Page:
Sunday 6th November- Great Crested Newt pond (Q)
Although Great crested newts are a European protected species they do rather well on the Reserve and in the quarry. There is a pond in the quarry that is an important habitat for these amphibians. Whilst we try to minimise disturbance to this area, we need to manage the encroaching willows to maintain the habitat.
Sunday 20th November- Exclosure repair and management
Over the last year or so a number of exclosures have been built in the Sanctuary and in East Scrub. The aim of this is to exclude rabbits to allow nightingale habitat to develop. Today we will continue to check the fences, clear the inside perimeter and do a little bit of tree work.
Sunday 4th December- Washout and Island Pits viewpoint clearance (Q)
We periodically clear these viewpoints on the edge of these pits to allow visitors to have a better view and to allow our Wetland Bird Survey (WeBs) team to have a full view to count the birds on the water.
Sunday 8th January- Gully
A recent survey by a freshwater aquatic invertebrate expert showed a rather disappointing number of species in the Gully and it was ‘suggested’ that we do something about it. So we are!
Sunday 22nd January- Adders-tongue fern exclosure
Recent work to allow more light into this area had produced increased numbers of this rare plant but holes in the fence have made them susceptible to browsing by rabbits.
Today we will be repairing the fence, removing excess growth from inside the exclosure and, if time permits, further enlarging the open area on the outside.
Sunday 5th February- Hedge planting
The Reserve has ambitious plans to replace dead-hedging with a living hedgerow habitat. Not sure yet where we will be planting.
Sunday 19th February- Willow coppicing on Hayling Lake
Today will be a continuation of the willow control programme in and around the reed bed. Hayling Lake is now one of the highlights on the Reserve as it is a breeding site for the rare Norfolk Hawker dragonfly.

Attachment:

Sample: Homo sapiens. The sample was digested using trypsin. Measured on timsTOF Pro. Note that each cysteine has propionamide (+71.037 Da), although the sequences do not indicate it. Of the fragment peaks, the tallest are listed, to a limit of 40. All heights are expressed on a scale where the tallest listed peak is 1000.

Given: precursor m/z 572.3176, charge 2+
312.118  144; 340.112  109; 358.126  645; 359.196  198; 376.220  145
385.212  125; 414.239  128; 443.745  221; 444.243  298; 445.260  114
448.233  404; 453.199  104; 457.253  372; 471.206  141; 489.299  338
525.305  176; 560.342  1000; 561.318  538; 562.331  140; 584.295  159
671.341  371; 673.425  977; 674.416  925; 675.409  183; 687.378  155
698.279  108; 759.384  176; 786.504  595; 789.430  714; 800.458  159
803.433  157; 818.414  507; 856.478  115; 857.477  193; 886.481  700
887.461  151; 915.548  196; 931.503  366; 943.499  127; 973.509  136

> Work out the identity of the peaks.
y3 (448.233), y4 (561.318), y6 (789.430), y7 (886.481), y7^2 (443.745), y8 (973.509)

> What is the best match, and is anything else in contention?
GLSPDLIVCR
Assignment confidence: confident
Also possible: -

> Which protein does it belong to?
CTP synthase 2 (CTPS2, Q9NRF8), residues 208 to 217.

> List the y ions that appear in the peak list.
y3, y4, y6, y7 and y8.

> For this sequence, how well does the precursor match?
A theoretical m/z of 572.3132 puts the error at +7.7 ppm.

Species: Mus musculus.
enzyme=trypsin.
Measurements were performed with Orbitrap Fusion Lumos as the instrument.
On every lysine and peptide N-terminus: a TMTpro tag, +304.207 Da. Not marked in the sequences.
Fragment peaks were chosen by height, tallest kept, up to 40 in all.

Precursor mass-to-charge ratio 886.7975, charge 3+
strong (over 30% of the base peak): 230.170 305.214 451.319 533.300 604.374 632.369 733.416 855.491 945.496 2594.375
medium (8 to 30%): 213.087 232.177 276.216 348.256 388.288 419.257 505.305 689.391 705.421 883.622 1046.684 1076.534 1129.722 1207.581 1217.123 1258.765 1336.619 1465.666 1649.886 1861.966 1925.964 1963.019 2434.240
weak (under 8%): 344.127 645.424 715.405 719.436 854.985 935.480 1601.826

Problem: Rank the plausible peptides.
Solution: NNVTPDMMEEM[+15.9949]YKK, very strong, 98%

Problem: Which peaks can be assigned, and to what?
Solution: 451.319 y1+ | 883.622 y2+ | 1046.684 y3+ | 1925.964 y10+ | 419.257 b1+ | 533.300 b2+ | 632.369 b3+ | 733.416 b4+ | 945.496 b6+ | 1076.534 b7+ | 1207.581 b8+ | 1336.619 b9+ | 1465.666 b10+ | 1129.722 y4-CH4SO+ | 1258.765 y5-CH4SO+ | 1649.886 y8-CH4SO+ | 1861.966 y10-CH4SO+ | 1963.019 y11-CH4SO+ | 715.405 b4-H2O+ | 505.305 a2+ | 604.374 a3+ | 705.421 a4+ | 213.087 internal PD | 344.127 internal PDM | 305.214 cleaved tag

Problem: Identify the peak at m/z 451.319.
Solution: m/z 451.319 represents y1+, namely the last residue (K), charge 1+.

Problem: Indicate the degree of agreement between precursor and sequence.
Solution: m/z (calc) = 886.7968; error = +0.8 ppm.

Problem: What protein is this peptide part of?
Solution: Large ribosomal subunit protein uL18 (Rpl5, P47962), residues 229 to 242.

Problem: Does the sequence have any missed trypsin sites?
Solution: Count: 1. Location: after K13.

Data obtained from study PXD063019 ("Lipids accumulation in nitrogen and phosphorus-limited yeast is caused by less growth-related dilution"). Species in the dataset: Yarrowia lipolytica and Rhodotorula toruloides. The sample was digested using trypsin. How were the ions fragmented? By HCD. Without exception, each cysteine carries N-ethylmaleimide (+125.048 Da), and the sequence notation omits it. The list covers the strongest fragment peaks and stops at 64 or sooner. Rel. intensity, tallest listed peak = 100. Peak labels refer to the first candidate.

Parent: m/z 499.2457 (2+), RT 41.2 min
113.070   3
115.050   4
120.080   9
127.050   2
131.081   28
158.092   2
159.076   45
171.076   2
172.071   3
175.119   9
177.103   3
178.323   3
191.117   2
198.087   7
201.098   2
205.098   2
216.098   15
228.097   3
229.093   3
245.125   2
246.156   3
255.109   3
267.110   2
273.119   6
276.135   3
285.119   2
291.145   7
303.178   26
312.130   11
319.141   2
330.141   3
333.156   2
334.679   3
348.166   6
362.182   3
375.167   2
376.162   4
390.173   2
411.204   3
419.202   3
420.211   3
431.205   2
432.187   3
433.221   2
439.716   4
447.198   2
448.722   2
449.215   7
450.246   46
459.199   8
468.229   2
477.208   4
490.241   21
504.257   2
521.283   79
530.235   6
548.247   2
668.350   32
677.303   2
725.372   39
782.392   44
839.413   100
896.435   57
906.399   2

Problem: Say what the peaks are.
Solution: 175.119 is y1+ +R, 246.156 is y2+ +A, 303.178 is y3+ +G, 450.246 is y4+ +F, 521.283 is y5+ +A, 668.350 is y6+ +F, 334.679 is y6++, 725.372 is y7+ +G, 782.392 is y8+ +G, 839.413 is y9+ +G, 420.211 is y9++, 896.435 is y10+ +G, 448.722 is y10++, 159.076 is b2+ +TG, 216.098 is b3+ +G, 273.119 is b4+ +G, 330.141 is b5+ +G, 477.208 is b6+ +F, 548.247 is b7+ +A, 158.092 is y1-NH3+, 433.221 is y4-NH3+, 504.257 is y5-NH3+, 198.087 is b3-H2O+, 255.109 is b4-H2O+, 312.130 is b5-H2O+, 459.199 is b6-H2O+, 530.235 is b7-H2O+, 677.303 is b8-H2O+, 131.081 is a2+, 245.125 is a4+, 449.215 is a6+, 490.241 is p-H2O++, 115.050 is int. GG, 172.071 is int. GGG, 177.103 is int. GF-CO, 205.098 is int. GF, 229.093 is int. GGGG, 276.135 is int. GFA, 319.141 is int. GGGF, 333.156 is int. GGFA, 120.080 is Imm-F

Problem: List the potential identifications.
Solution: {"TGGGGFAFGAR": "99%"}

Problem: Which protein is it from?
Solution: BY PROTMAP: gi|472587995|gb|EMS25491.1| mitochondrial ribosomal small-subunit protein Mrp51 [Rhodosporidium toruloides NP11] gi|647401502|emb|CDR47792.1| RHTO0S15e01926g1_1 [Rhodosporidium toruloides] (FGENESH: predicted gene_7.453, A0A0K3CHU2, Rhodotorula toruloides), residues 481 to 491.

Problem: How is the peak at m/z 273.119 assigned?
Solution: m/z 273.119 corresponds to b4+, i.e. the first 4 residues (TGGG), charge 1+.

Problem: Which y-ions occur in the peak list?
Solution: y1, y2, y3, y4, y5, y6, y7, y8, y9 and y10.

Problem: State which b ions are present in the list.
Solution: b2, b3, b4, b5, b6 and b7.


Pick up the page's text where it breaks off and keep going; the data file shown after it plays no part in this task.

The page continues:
Sunday 5th March- Sailing Lake Islands
The regulars amongst us will notice that this project has moved from early January. This is part of an experiment to look at whether we can treat the bramble regrowth before it gets the chance to dominate the islands. The annual mowing and vegetation control on the two islands is to maintain the right habitat for a common tern colony and nesting waders and gulls.
(For this work party meet in the Sailing Club car park. Wellies useful for getting in and out of the boat. We thank Paxton Lakes Sailing Club for support for this work.)
Sunday 23rd April- Orchid Enclosure
We have a small area of orchids in the grass between the north end of the Sanctuary and Washout Pit. At the moment these are protected from rabbit browsing by some somewhat ineffective cages so we will be replacing these with a proper enclosure.
Sunday 11th June- Himalayan Balsam
Himalayan Balsam (Impatiens glandulifera) is an invasive species weed that outcompetes native plants. We have a regular influx from plants brought down the river that set into the river banks. As well as smothering other plants it also weakens the river bank.
Sunday 2nd July- Ragwort
It is important for us to remove ragwort from the meadows we want to cut for hay Cattle and horses do not normally eat fresh ragwort due to its bitter taste but it loses this taste when dried and can become a danger in hay due to its high alkaloid content.